The C Standard allows an array variable to be declared both with a bound and with an initialization literal. The initialization literal also implies an array bound in the number of elements specified.

The size implied by an initialization literal is usually specified by the number of elements,

int array[] = {1, 2, 3}; /* 3-element array */

but it is also possible to use designators to initialize array elements in a noncontiguous fashion. Subclause 6.7.9, Example 12, of the C Standard [ISO/IEC 9899:2011] states:

Space can be "allocated" from both ends of an array by using a single designator:

int a[MAX] = {
  1, 3, 5, 7, 9, [MAX-5] = 8, 6, 4, 2, 0

In the above, if MAX is greater than ten, there will be some zero-valued elements in the middle; if it is less than ten, some of the values provided by the first five initializers will be overridden by the second five.

The C Standard also dictates how array initialization is handled when the number of initialization elements does not equal the explicit array bound. Subclause 6.7.9, paragraphs 21 and 22, state:

If there are fewer initializers in a brace-enclosed list than there are elements or members of an aggregate, or fewer characters in a string literal used to initialize an array of known size than there are elements in the array, the remainder of the aggregate shall be initialized implicitly the same as objects that have static storage duration.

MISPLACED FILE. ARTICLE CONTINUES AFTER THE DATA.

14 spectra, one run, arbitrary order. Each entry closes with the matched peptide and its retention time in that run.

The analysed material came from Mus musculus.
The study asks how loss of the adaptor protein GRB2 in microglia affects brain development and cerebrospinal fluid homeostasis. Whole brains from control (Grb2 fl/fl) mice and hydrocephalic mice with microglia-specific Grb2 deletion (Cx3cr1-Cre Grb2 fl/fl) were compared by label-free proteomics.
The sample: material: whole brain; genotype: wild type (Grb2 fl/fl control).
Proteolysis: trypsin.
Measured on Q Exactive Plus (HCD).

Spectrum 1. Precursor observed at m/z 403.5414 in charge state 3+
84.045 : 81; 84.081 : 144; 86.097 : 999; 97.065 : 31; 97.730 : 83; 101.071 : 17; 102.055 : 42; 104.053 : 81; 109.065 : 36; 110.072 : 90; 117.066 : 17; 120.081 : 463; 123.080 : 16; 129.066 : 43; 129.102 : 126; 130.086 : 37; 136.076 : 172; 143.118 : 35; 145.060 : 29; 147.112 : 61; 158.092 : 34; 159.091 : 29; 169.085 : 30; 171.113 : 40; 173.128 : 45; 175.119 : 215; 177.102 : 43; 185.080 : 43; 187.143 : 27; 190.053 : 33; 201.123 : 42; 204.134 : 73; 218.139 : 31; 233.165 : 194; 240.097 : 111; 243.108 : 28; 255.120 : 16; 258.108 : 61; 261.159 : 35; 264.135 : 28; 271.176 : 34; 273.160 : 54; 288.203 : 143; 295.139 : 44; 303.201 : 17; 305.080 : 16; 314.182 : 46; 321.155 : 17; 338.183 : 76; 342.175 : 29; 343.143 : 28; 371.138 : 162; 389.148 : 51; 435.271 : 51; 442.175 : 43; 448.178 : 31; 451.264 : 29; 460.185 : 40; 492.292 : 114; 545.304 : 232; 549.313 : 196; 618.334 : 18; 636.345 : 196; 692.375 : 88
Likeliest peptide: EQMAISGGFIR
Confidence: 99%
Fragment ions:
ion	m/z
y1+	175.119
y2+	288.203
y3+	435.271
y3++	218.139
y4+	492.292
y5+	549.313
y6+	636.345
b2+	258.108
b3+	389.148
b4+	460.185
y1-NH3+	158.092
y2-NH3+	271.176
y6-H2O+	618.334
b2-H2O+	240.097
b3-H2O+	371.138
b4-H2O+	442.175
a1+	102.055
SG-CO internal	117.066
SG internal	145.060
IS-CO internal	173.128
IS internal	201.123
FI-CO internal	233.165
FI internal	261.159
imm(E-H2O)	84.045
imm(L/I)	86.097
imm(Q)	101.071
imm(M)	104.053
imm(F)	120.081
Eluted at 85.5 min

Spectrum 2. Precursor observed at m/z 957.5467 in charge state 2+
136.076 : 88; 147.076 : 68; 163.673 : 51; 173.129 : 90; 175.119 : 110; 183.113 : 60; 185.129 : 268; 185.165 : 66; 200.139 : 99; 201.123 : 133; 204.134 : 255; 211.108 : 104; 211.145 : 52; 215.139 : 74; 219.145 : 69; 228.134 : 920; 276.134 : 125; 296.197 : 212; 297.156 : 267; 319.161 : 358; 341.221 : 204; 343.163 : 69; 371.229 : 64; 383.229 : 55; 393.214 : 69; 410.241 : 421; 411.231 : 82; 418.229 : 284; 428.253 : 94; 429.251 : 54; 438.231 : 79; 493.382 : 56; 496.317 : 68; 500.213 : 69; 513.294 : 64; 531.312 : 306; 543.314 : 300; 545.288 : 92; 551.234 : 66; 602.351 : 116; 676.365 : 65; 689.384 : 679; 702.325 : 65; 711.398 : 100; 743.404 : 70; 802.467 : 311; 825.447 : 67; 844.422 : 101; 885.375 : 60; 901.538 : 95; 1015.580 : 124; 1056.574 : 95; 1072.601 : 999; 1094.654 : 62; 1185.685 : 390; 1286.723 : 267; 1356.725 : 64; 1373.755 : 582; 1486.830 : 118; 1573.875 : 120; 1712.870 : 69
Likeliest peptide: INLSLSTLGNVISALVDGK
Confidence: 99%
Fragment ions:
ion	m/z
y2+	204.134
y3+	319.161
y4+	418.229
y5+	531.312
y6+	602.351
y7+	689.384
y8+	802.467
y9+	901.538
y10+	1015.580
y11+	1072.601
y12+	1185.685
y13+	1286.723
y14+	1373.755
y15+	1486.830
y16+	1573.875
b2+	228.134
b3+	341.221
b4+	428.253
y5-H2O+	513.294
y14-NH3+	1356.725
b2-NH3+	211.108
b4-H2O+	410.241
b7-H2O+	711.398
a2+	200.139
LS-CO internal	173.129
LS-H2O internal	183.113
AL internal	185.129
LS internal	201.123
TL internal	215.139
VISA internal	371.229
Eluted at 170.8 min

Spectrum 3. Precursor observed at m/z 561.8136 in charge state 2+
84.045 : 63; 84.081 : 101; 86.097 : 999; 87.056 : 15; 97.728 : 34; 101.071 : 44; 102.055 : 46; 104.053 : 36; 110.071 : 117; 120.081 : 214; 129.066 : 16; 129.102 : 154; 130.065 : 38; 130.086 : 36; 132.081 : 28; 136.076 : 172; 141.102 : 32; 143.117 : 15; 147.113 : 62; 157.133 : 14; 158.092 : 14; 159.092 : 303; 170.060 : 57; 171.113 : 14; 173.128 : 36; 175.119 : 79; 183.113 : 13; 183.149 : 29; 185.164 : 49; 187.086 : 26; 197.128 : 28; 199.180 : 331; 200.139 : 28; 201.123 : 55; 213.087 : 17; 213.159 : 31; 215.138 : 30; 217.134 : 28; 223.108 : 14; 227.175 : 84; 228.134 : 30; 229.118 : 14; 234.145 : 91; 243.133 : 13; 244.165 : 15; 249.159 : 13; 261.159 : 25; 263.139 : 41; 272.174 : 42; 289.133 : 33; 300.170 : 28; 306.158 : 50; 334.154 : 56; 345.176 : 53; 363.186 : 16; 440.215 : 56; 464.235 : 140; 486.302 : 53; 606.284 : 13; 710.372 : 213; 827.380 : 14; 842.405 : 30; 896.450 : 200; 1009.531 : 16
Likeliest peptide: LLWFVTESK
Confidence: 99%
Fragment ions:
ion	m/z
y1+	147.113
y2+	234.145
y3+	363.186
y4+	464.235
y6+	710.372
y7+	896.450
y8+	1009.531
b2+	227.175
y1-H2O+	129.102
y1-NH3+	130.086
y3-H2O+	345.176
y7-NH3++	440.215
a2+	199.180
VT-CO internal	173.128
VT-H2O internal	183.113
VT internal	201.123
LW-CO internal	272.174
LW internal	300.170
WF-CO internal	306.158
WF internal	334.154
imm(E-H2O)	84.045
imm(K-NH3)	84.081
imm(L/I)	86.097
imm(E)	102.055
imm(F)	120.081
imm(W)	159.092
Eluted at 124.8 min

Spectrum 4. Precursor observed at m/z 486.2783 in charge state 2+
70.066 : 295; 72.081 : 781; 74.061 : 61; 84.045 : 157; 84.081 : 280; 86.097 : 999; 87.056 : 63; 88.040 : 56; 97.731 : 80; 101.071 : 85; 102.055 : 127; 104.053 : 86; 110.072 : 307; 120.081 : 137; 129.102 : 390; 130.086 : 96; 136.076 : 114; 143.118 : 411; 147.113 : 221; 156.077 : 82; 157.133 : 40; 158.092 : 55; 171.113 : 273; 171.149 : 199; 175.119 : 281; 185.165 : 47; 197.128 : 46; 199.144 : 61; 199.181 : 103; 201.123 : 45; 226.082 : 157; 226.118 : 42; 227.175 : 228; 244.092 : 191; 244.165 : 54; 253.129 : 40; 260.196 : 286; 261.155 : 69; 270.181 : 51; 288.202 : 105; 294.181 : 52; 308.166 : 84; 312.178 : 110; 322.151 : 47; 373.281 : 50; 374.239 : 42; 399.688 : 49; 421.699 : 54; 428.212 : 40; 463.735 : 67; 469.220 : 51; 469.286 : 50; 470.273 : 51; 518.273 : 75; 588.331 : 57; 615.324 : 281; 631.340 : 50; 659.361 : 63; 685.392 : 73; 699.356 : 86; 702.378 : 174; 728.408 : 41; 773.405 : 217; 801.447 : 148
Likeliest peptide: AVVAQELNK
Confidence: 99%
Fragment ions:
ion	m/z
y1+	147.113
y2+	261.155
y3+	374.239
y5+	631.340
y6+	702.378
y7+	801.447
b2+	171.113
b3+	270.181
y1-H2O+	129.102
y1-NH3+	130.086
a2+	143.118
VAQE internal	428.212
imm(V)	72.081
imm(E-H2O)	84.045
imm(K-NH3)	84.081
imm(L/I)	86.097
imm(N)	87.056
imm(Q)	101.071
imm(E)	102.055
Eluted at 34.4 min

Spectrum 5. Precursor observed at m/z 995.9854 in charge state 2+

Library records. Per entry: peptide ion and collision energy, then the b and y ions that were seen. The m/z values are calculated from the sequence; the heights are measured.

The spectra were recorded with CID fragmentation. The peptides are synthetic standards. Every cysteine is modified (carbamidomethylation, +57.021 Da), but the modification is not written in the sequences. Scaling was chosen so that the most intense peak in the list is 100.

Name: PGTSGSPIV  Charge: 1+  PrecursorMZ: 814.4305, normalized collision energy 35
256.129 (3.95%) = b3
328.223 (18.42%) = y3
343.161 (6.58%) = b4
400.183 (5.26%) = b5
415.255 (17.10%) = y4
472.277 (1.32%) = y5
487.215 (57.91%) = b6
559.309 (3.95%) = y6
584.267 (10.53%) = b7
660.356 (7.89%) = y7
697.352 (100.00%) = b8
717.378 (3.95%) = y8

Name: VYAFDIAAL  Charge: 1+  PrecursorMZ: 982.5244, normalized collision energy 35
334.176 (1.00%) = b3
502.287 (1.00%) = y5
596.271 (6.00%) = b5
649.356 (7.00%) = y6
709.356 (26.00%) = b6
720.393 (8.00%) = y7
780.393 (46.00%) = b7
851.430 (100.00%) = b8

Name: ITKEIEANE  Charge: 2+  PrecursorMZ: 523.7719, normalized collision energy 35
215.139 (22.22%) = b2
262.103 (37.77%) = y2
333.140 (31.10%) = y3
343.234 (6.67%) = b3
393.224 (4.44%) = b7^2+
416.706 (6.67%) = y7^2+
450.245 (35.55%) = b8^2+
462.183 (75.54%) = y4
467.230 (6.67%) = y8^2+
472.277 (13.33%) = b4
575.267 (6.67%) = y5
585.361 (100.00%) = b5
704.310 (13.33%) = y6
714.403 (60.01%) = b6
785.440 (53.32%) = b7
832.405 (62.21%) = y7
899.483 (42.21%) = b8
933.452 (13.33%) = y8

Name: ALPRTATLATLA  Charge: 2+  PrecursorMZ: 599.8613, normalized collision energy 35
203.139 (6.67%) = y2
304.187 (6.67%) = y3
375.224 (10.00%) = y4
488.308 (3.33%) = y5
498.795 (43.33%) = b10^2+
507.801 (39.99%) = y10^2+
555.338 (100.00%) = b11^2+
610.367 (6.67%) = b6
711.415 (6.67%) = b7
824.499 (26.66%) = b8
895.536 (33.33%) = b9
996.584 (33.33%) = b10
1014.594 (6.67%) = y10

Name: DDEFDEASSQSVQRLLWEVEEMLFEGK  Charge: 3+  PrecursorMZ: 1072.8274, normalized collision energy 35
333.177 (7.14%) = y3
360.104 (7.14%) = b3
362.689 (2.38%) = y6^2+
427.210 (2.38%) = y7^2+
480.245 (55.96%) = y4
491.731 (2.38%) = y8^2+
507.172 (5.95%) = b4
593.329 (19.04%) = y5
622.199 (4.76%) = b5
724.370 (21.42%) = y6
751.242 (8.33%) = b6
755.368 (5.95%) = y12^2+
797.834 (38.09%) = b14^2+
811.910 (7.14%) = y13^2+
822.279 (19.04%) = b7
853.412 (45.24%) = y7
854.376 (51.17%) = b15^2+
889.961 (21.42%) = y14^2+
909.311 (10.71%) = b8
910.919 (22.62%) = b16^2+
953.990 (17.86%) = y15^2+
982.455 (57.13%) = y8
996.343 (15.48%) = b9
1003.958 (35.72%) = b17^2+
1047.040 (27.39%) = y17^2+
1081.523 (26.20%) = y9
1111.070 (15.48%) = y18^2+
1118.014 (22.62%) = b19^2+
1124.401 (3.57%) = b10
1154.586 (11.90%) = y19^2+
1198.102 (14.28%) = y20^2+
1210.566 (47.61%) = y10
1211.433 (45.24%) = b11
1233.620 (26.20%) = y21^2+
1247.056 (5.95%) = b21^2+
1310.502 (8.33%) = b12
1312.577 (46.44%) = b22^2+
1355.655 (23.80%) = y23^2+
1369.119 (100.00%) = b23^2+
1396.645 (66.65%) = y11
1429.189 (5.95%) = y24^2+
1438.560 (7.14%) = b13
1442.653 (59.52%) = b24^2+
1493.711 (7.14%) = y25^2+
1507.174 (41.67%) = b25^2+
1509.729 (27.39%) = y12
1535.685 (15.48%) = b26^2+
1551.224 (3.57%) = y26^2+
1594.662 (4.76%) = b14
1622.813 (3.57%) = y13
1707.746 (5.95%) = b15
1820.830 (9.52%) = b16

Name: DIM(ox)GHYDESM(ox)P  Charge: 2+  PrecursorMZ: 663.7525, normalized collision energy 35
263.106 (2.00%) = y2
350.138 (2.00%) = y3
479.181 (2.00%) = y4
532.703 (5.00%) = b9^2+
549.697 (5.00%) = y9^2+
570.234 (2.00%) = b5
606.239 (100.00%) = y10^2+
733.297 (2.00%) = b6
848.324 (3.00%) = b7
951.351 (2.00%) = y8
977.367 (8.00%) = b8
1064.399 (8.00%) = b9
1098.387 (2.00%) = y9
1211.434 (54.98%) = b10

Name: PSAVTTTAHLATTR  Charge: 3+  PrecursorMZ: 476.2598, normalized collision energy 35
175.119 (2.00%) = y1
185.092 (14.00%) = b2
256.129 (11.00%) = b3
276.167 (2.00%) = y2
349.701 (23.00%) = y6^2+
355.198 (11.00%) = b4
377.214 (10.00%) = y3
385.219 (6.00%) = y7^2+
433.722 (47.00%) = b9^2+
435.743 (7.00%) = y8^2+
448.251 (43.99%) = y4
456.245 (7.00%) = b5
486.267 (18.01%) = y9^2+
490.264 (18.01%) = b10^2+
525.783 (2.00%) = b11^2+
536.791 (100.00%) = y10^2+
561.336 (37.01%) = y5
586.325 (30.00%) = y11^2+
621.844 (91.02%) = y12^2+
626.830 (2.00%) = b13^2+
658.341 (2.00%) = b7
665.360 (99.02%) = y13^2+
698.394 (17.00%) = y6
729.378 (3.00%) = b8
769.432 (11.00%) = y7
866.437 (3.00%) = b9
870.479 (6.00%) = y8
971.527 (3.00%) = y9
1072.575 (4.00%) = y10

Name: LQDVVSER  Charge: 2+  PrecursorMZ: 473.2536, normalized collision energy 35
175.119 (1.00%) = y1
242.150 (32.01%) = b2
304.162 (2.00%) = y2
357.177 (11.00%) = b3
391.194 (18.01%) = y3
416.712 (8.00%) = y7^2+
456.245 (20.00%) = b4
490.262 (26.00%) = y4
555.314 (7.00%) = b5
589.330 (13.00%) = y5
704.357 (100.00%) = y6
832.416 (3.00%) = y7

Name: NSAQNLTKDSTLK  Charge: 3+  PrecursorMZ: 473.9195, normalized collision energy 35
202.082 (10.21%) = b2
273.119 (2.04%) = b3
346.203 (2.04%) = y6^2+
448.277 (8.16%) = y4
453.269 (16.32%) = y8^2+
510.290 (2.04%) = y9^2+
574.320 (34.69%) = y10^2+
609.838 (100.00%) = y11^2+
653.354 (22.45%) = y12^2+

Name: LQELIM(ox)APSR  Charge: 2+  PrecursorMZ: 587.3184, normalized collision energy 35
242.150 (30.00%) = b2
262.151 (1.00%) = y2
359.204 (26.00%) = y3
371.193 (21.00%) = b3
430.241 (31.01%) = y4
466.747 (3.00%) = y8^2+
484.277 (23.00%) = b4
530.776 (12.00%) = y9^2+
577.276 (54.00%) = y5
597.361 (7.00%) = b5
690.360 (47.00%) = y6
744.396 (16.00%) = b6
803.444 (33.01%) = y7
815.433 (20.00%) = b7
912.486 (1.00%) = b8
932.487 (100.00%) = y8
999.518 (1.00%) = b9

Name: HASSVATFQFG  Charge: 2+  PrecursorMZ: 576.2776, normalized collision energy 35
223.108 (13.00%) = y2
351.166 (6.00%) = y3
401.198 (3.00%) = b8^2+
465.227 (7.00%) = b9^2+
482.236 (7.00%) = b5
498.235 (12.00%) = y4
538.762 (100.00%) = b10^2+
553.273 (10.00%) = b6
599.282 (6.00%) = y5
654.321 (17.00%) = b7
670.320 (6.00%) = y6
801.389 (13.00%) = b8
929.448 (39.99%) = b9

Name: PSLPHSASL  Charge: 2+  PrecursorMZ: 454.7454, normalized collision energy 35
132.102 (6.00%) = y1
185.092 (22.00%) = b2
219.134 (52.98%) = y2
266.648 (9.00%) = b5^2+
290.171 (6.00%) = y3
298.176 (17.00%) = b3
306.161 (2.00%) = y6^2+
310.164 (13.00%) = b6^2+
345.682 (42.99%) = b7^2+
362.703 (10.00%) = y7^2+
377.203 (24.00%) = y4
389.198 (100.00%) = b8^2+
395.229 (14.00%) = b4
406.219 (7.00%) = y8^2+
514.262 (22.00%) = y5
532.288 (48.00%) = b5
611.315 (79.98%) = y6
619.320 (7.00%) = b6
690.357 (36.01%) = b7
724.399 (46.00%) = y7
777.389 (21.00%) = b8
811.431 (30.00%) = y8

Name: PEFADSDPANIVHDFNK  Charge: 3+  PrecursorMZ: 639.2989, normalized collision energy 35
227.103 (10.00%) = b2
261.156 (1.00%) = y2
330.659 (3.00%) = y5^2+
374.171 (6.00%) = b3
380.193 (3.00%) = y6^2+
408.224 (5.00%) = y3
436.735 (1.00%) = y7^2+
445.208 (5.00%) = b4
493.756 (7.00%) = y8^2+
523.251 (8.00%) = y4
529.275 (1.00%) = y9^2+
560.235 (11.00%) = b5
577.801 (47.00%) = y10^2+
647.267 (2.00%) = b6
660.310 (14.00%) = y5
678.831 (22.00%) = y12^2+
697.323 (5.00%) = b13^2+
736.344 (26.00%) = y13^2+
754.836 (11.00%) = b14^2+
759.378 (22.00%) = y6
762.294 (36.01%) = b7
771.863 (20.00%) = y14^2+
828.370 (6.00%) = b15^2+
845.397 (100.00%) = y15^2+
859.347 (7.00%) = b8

If an array of unknown size is initialized, its size is determined by the largest indexed element with an explicit initializer. The array type is completed at the end of its initializer list.

Although compilers can compute the size of an array on the basis of its initialization list, explicitly specifying the size of the array provides a redundancy check, ensuring that the array's size is correct. It also enables compilers to emit warnings if the array's size is less than the size implied by the initialization.

Note that this recommendation does not apply (in all cases) to character arrays initialized with string literals. See STR11-C. Do not specify the bound of a character array initialized with a string literal for more information.

Noncompliant Code Example (Incorrect Size)

This noncompliant code example initializes an array of integers using an initialization with too many elements for the array:

int a[3] = {1, 2, 3, 4};

The size of the array a is 3, although the size of the initialization is 4. The last element of the initialization (4) is ignored. Most compilers will diagnose this error.

Implementation Details

This noncompliant code example generates a warning in GCC. Microsoft Visual Studio generates a fatal diagnostic: error C2078: too many initializers.

Noncompliant Code Example (Implicit Size)

In this example, the compiler allocates an array of four integer elements and, because an array bound is not explicitly specified by the programmer, sets the array bound to 4. However, if the initializer changes, the array bound may also change, causing unexpected results.

int a[] = {1, 2, 3, 4};

Compliant Solution

This compliant solution explicitly specifies the array bound:

int a[4] = {1, 2, 3, 4};